Budget 2021

Rishi Sunak has blown his premiership

The amount the state takes out of the economy will rise to the highest level in 70 years. An unreformed public sector will be showered with cash, with the health service allowed to spend whatever it likes. A tax system that was already creaking under the weight of its own complexity has just been made slightly more complicated, and it has been made a lot less competitive. The Chancellor Rishi Sunak with his usual panache sailed through his Budget yesterday. The problem, however, is this. While he might get away with pushing up taxes and spending for now, sooner or later it is going to catch up with him. And

The significance of the Universal Credit taper rate cut

Boris Johnson and Rishi Sunak have always been keen to stress that they are low-tax Conservatives — declarations that have previously sounded a bit like St Augustine’s prayer for the Lord to make him virtuous, but not yet. But the Budget announcement that the Universal Credit taper rate will be cut from 63 to 55 pence is a significant tax cut and one aimed at those most in need of it. When the Tories were in opposition, David Cameron railed against the 96 per cent marginal tax rate facing people moving from welfare into work. Universal Credit, introduced by the coalition government, was meant to solve this problem. It did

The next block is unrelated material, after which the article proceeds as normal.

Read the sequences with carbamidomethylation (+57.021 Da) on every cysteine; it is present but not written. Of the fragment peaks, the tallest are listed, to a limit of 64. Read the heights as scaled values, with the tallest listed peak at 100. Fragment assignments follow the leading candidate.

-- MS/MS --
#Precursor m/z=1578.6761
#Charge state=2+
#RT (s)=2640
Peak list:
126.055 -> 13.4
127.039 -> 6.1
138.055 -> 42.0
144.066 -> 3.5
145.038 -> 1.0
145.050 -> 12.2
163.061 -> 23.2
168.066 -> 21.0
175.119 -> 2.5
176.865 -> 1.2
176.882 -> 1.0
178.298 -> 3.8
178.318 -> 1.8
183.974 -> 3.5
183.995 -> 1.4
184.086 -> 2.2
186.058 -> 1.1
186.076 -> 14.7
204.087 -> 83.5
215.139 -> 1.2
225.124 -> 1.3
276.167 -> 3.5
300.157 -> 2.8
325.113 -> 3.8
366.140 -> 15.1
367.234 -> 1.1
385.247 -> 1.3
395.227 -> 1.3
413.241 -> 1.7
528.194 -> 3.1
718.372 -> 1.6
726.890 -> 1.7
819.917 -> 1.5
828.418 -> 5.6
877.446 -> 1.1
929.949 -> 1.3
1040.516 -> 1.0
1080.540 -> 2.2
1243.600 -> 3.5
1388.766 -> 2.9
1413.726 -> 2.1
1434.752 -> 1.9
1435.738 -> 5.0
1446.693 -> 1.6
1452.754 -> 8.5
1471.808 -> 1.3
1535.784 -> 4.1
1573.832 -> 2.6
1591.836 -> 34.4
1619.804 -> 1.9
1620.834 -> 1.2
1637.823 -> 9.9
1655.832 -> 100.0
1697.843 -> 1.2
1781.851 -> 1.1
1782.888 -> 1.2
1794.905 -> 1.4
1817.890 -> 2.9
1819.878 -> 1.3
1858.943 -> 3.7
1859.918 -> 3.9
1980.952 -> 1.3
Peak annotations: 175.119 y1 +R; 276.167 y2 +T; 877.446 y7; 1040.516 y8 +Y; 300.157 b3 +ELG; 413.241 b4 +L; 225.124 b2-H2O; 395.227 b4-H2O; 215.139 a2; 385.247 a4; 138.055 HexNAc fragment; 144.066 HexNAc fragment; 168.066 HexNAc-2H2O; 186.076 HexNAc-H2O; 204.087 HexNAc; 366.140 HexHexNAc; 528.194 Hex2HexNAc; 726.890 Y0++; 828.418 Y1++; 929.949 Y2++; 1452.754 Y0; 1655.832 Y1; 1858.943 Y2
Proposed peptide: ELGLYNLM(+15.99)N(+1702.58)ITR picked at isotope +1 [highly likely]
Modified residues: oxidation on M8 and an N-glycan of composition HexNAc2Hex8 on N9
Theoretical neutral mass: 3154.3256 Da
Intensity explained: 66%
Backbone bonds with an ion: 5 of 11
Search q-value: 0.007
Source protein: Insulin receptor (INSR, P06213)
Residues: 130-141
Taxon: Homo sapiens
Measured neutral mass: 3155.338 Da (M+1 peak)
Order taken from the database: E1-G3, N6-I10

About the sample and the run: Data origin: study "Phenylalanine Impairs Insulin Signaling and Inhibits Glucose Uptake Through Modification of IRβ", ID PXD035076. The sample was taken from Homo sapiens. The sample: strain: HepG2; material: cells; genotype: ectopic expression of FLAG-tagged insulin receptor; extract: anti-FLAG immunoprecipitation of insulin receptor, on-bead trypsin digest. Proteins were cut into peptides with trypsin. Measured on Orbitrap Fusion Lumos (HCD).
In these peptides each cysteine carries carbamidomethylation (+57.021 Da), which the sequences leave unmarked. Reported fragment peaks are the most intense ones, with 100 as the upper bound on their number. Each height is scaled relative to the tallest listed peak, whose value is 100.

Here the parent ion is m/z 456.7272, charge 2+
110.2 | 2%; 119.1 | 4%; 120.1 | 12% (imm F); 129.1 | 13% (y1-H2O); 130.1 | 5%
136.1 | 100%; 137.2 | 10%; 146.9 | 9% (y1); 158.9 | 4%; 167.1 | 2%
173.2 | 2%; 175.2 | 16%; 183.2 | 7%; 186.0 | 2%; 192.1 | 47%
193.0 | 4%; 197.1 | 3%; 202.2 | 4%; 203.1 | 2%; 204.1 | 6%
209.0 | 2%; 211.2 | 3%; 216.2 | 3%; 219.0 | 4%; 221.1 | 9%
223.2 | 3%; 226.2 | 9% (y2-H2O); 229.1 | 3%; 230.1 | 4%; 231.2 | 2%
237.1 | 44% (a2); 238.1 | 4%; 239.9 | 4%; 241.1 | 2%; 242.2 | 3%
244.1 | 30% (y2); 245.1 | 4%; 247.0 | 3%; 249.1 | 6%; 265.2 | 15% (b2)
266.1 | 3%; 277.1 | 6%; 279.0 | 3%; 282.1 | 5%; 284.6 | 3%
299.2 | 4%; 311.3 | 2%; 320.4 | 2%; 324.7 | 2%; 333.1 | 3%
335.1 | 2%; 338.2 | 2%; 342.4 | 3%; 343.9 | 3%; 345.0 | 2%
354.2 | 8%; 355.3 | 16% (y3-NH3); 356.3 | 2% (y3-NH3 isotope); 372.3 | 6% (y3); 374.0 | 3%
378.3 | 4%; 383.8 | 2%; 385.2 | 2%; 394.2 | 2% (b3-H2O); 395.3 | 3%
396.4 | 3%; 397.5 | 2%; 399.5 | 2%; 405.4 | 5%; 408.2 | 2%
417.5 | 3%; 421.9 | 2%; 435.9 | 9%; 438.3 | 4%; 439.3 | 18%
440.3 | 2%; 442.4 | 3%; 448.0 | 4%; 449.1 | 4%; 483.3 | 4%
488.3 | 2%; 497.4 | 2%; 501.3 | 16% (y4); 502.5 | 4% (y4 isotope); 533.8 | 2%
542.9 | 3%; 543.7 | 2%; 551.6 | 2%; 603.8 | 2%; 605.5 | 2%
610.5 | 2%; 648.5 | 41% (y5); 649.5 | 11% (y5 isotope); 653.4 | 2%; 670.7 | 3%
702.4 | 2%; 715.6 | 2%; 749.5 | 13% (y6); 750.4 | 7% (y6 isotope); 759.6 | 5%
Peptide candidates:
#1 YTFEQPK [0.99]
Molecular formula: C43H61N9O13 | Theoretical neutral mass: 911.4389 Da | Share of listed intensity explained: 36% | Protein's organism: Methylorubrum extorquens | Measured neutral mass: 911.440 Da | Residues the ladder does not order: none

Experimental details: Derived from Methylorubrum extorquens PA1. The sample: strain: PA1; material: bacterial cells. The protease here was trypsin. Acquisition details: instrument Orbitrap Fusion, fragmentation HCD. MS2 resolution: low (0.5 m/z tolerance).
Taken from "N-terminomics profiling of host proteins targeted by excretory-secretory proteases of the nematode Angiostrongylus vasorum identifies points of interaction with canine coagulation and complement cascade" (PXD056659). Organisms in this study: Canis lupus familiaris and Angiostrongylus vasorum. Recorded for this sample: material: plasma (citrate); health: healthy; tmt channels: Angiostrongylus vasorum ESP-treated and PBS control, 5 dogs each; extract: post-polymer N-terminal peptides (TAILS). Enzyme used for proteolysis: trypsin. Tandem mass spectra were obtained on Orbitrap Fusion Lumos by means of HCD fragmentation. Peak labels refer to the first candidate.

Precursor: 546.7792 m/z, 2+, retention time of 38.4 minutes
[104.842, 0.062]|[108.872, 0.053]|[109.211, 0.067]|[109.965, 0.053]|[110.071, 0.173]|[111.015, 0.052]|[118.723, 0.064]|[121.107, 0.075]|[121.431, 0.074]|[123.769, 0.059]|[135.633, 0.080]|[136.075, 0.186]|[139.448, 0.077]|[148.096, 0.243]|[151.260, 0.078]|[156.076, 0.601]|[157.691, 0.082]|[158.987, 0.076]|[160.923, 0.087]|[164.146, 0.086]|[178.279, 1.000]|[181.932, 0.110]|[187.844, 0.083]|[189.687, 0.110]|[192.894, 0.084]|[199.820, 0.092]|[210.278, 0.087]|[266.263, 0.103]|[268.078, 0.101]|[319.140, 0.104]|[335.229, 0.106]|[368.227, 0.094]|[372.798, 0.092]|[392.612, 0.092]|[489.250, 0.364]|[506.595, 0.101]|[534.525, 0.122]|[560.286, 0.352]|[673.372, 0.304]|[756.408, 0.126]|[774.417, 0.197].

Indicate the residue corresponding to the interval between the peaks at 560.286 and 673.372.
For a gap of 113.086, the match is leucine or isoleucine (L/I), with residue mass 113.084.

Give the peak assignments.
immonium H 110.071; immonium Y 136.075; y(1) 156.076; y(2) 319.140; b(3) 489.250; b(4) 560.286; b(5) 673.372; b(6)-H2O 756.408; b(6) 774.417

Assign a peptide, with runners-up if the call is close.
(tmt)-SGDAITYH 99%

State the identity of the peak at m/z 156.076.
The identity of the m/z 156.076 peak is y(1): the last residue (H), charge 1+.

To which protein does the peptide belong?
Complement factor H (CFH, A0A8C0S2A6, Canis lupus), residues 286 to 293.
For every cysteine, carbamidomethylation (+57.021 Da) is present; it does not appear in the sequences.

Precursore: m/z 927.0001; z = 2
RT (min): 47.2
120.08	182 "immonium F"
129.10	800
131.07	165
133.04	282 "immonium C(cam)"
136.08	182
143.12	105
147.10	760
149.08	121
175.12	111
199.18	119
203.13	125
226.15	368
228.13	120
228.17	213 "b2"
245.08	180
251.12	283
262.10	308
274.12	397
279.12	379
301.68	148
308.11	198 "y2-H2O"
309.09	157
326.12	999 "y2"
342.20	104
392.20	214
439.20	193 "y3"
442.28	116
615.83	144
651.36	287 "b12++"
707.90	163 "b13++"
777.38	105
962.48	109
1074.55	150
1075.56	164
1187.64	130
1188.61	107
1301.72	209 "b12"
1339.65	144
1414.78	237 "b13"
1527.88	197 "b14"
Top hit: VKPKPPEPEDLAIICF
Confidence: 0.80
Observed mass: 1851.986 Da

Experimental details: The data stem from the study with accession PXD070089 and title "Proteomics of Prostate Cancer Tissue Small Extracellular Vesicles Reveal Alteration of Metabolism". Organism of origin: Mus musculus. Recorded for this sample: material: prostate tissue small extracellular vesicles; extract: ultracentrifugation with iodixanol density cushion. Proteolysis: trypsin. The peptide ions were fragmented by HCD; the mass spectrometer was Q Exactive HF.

Isabel Hardman

Rishi Sunak is a problem Labour can’t solve

Given Rishi Sunak spent so much of his Budget pointing out how high spending was – and given he announced some very Labour-friendly measures, such as a surprisingly big cut in the taper rate of Universal Credit from 63 per cent to 55 per cent – whoever responded on behalf of the Opposition was going to have a tricky job. Sir Keir Starmer should have been performing this thankless task, but thanks to his sudden self-isolation after a positive Covid test, it was the Shadow Chancellor Rachel Reeves who had to do it instead. It’s not clear how much of the speech was her own and how much of it

20 taxes Rishi should bin

When Rishi Sunak takes to the Despatch Box on Wednesday it will be against a backdrop of colossal national debt, the recent rise in government bond yields and the ongoing Coronavirus crisis. The British state owes £2.1 trillion, ten times the size of the entire economy of an independent Scotland. Yet some concerns over the health of the public finances are misguided – or at least exaggerated. The increase in borrowing to pay for Covid does not itself have to be repaid (at least in the short term). Why? Because provided the government can continue to make the interest payments, debt can simply be rolled over. What’s more, the UK